Baylor's School Psychology Program Receives National Approval

February 9, 2010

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Baylor University's school psychology program has received national approval from the National Association of School Psychologists (NASP), one of the specialized professional associations of the National Council for Accreditation of Teacher Education (NCATE) that conducts national program reviews.

"This is a wonderful accomplishment for the school psychology program," said Dr. Eric L. Robinson, interim chair of the department of educational psychology in Baylor's School of Education and director of the school psychology graduate program. "Getting nationally recognized by NASP is a significant milestone for our program."

NASP recognition of Baylor's school psychology program is an important indicator of quality graduate education in school psychology, comprehensive content, and extensive and properly supervised field experiences and internships, as judged by trained national reviewers.

Baylor's school psychology program, housed in the department of educational psychology, is a three-year graduate program that trains individuals to work with children and adolescents, as well as their families, teachers and other support networks. The focus of the program is on psychological and educational factors that might prevent students from making the most of their educational experience. School psychology also is a "Best Career" field, according to an annual report by U.S.News & World Report.

"One way to view a school psychologist is to see them as a psychologist with a particular expertise in school-related issues," Robinson said. "School psychologists are child-advocates, and in such a role we address the mental health needs of all school children, by providing psychological and educational support."

Students who complete Baylor's program, which includes a full-time, paid internship during the third year, earn an Educational Specialist (Ed.S.) degree, which currently is the most common degree for individuals working in the profession across the United States. Because of the complexity of the job, Robinson said, the standard quality program in school psychology is at least 60 hours of graduate class work, which is substantially more than a typical master's degree. Therefore, the profession created the "specialist" degree to acknowledge this extra course work.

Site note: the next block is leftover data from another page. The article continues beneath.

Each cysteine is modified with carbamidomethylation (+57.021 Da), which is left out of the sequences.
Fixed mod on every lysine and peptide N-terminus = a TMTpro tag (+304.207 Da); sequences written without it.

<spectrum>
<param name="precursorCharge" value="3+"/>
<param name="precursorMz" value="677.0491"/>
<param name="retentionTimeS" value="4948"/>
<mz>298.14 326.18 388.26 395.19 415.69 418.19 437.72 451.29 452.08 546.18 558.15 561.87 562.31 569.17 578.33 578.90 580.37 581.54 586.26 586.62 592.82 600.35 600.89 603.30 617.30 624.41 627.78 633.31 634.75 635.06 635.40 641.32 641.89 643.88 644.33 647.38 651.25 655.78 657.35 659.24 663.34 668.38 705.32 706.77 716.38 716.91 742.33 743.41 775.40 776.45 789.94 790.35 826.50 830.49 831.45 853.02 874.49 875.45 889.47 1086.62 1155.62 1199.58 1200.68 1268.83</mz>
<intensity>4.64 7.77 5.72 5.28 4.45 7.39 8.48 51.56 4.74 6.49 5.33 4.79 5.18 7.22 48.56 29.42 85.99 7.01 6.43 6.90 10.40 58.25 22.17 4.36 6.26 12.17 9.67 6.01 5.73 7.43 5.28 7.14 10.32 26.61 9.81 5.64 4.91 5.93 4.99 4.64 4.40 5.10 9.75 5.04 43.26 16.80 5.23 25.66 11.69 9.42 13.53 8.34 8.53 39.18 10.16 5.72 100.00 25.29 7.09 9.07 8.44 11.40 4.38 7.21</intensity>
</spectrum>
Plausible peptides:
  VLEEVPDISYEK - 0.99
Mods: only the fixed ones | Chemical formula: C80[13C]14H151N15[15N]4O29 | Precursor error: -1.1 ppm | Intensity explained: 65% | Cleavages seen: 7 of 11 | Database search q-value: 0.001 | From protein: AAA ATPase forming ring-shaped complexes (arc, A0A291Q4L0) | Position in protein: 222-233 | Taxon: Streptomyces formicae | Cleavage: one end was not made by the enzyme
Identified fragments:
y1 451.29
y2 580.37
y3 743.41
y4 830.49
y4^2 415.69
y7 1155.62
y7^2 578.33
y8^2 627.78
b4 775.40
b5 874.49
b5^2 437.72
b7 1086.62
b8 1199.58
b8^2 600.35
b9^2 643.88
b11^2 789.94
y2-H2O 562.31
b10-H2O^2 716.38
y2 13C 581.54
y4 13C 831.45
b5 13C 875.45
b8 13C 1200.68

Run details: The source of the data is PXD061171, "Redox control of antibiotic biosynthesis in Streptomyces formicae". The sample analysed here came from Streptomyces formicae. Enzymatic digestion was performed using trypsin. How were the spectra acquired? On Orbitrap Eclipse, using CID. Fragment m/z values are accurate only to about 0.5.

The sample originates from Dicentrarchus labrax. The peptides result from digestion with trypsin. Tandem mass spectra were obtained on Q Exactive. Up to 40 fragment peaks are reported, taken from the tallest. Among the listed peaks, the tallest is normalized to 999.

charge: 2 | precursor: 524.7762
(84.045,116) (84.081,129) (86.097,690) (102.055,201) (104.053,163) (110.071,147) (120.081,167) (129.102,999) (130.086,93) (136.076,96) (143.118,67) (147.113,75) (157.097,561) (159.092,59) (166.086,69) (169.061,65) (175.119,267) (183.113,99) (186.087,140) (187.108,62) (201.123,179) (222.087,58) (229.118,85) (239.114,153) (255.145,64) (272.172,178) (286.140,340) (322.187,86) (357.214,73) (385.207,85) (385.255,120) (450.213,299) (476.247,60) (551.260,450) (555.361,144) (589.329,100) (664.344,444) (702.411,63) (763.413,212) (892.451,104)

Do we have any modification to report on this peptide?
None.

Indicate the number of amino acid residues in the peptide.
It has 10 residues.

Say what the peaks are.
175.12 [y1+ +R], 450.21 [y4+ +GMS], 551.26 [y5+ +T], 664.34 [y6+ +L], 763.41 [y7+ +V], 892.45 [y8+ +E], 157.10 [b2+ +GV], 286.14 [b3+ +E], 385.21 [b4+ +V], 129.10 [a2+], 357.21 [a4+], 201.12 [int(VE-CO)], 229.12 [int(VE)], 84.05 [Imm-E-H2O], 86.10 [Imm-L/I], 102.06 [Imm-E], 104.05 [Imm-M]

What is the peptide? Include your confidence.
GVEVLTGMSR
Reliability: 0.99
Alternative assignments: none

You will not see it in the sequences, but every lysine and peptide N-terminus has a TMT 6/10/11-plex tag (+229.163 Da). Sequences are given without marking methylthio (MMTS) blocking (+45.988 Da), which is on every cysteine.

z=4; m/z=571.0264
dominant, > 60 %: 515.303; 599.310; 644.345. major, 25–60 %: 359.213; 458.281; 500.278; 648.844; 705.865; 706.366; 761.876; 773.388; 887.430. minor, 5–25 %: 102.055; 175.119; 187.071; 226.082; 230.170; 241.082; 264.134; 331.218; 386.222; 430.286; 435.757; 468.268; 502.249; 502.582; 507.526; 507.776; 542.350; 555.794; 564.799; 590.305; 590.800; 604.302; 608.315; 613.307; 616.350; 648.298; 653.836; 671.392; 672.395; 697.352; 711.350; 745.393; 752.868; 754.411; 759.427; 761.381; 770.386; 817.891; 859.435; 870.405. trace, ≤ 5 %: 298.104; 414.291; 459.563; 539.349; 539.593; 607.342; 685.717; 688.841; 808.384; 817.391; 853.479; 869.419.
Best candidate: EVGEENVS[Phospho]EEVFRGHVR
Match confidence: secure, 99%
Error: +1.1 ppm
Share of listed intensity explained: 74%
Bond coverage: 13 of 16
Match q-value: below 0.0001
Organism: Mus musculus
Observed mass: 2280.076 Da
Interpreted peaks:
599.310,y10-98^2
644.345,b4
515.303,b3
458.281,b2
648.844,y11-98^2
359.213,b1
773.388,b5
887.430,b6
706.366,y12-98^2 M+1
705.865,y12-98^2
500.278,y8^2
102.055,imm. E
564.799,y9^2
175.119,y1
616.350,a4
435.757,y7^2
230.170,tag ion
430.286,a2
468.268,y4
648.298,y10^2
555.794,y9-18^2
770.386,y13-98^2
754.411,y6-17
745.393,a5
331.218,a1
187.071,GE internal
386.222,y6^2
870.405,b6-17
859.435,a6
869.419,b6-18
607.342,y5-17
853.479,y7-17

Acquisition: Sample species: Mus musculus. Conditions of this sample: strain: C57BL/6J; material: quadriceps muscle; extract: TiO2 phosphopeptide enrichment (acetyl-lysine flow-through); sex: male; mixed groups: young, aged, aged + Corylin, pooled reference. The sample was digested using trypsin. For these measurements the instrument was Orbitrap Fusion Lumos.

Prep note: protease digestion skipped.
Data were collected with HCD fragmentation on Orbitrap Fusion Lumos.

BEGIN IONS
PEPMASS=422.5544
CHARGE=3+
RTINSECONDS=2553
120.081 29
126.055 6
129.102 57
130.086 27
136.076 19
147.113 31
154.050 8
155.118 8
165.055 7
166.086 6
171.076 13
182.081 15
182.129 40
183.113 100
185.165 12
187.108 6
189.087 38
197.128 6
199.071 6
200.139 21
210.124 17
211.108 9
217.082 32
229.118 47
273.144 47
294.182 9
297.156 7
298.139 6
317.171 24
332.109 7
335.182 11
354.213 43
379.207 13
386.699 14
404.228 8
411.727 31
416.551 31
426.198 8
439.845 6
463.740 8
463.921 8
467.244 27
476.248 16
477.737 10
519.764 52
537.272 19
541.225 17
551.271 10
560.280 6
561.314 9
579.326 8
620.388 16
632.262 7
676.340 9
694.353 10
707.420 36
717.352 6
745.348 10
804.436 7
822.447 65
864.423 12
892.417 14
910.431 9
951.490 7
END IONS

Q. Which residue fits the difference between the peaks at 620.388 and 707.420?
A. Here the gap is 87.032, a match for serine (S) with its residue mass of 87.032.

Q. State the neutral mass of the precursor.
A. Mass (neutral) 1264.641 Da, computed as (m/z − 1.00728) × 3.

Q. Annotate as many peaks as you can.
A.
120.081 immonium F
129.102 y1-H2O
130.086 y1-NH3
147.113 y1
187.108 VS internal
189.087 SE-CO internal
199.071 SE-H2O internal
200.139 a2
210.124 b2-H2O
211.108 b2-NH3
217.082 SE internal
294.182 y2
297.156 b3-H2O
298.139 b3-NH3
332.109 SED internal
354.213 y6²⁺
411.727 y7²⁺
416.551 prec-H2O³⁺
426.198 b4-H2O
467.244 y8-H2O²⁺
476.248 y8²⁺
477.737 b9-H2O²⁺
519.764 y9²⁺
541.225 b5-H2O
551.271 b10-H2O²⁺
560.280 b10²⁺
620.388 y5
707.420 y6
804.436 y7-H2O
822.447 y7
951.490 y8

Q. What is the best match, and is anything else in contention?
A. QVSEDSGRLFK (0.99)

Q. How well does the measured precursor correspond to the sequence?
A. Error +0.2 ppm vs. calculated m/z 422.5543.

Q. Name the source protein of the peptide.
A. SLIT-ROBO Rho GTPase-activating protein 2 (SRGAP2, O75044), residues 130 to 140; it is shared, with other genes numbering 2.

Robinson said NASP approval benefits Baylor's school psychology program in a number of ways. An official list of NASP-approved programs is published twice a year in the NASP publication Communique and on its web site. Candidates who graduate from NASP-approved programs are automatically eligible for the National Certificate in School Psychology (NCSP), once they earn a passing score on the Praxis II Examination in School Psychology and complete an internship.

"NASP approval makes our graduates more appealing on the job market because they have graduated from a high-quality program," Robinson said. "It also makes Baylor's program more attractive to potential students, many of whom make their program choice based on the list published by NASP. By having Baylor's name on this list, we should be able to continue to attract exceptional students."

As director of the school psychology graduate program, Robinson has carried primary responsibility for preparing reports and documentation sent to NASP and for leading the needed program changes, assessment developments and data-reporting necessary for attaining program recognition, said Dr. Jon Engelhardt, dean of Baylor's School of Education.

"He and his colleagues, Dr. Julie Ivey and Dr. Tamara Hodges (with assistance from Dr. Alex Beaujean), have made important advances that have enabled the school psychology program to attain full recognition status. They deserve our general praise and thanks for raising the School of Education and Baylor banner just a little higher today," Engelhardt said.

"I am proud that our faculty voluntarily chose to strive to meet the demanding NASP standards," said Dr. Larry Lyon, dean of the Graduate School and vice provost for institutional effectiveness at Baylor. "Their efforts personify the 'Above and Beyond' motto we use to describe what is unique about Baylor."

As part of the program, Baylor's school psychology students are provided with opportunities that set them apart from other school psychology students when interviewing for internships their third year. Starting their first year in the program, students have the opportunity to work in the Baylor Autism Resource Center, serving as group facilitators for children in the community ages 2 to 22 years old. In addition, they work as camp counselors for the Baylor Autism Summer Camp. These two experiences allow them exposure to children and youth on the autism spectrum, as well as provide a valuable service to the community.

The Baylor program also strongly supports its students at the annual NASP Convention, where several students co-present with faculty members.

"The majority of graduate students who attend the NASP Convention are in Ph.D. programs, so Baylor is somewhat unique in that it has a large contingent of Ed.S. students who are active at the conventions," Robinson said. "By participating in the national convention, the Baylor students have the opportunity to learn from national and international leaders in the field of school psychology, as well as network with other young professionals."

Media contact: Lori Fogleman, director of media communications, (254) 710-6275